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Girl Scout Bridging Ceremony and Time

Girl Scouts
Girl Scouts

We all went to my daughter’s “Girl Scout Bridging Ceremony” last night, but of all the people there, there were only 4 males (including my son and I).

We got there are 6:00pm but the actual Bridging Ceremony would begin until 8:00pm.  I feel pretty comfortable around people anymore but after 15 minutes, my son and I decided to leave the group and walk around a pond that was close by.  To stay with the Girl Scout group felt like we were intruding. 

As we were walking around the nearby pond, we could hear the laughing floating across the pond along with the songs they were singing.  I’m glad my daughter was having a great time!

After our walk, my son and I played around a bit, but started to get bored.  That’s when I remembered my time saving book that I left in the car for such situations.  I was able to finish a entire chapter before the ceremony stated while my son played games on my blackberry.

Once the ceremony started, other males started to arrive for the celebration too.  I enjoyed the event, watching my daughter laugh, giggle, jump around and run around with her friends.  That said I have to admit I enjoyed finishing that chapter in my most recent book too.  It made the wait that much more enjoyable, plus I was out of sight of the pre-ceremony activities. 

All in all, the event was a good one, and my daughter seemed pretty happy!

Cheers,

MR

10 Responses to Girl Scout Bridging Ceremony and Time

  1. I can relate to this experience. Even our scout troop was mostly run by women. As a stay at home Dad it can be awkward arranging social play dates for the kids with Moms. Some people just are not comfortable with it, and I’m sure it has cost my children social opportunities. The scout troop was especially awkward.

    • I can imagine, keep knocking at those doors though, eventually some will open 🙂

      I think once your blog gets bigger, you can just explain that you are a web guru and make your own hours.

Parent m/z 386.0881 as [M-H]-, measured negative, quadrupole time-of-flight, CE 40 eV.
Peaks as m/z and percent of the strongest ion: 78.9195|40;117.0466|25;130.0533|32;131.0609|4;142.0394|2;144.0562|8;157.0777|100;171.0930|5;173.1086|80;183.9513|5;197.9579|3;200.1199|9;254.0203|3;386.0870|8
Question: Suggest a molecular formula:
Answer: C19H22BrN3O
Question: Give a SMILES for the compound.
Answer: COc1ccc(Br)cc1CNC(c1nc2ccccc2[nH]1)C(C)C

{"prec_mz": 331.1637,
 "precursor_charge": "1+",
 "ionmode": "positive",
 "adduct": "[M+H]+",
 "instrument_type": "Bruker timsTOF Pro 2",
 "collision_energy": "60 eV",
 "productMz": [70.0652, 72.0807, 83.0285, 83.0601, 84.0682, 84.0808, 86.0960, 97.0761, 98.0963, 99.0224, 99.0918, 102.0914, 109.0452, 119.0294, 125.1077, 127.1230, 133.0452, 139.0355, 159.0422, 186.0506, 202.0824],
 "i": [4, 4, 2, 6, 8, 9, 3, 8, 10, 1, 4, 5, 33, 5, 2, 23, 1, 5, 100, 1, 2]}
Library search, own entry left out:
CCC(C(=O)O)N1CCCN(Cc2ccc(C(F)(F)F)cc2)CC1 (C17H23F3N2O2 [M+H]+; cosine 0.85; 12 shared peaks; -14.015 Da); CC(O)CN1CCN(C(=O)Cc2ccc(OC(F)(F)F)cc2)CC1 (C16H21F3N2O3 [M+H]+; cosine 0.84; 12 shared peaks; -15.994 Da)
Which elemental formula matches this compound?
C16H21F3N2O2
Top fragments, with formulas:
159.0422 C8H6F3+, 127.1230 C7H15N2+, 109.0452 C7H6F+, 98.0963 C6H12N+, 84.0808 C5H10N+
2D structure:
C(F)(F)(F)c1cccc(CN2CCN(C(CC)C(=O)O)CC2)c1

You should do an article on your experiences in that awkwardness, not many people ever see or think of that side of the coin!

  2. We never did Boy or Girl Scouts, but many of my friends did. It sounds like a great experience for the kiddos.

    I hate when I feel ‘out of place’, although I am more comfortable with it now if that makes any sense. I used to feel like I had to socialize and blend in. Now I don’t care.

    • Me too! In the past, I would have been uneasy and would have tried to look like I should have been there, but now I just relaxed and blocked any awkwardness out.

      Surprisingly, my son didn’t seem uneasy at all (although he was bored though).

  3. Awww, I remember I had to miss my Girl Scout bridging ceremony because my parents were taking me out of town that weekend; they had to go to some boring conference or something.

    I also recall my troupe’s events were just about 100% attended by moms.

    But I would try to not feel like you’re intruding … I know it can be awkward, but to the girls there, you’re a celebrity. “Look, it’s a Dad sighting!” Anything new or novel, like the appearance of a dad, draws attention, but people are happy you’re there.

    • Yeah, I didn’t really get any “What are you going here” looks, but at the same token, I didn’t want to stand out, so I kept in the shadows (kind of).

      It was a good experience overall.

  4. Although it was sometime ago, I remember those days. My daughter was in Girl Scouts and made it through to the Gold Award. Her experience with scouting was worth everything. Her Mariner troop was more evenly divided with the attending parents. Maybe it reflects more on a generation. Now more people are working and cannot get away. I don’t know.

    • That could well be the case. I thought that it’s primarily a female groups, so perhaps some of the men felt like they would be intruding. That said, I’m sure I’ll go next year. I think my daughter liked that I was there.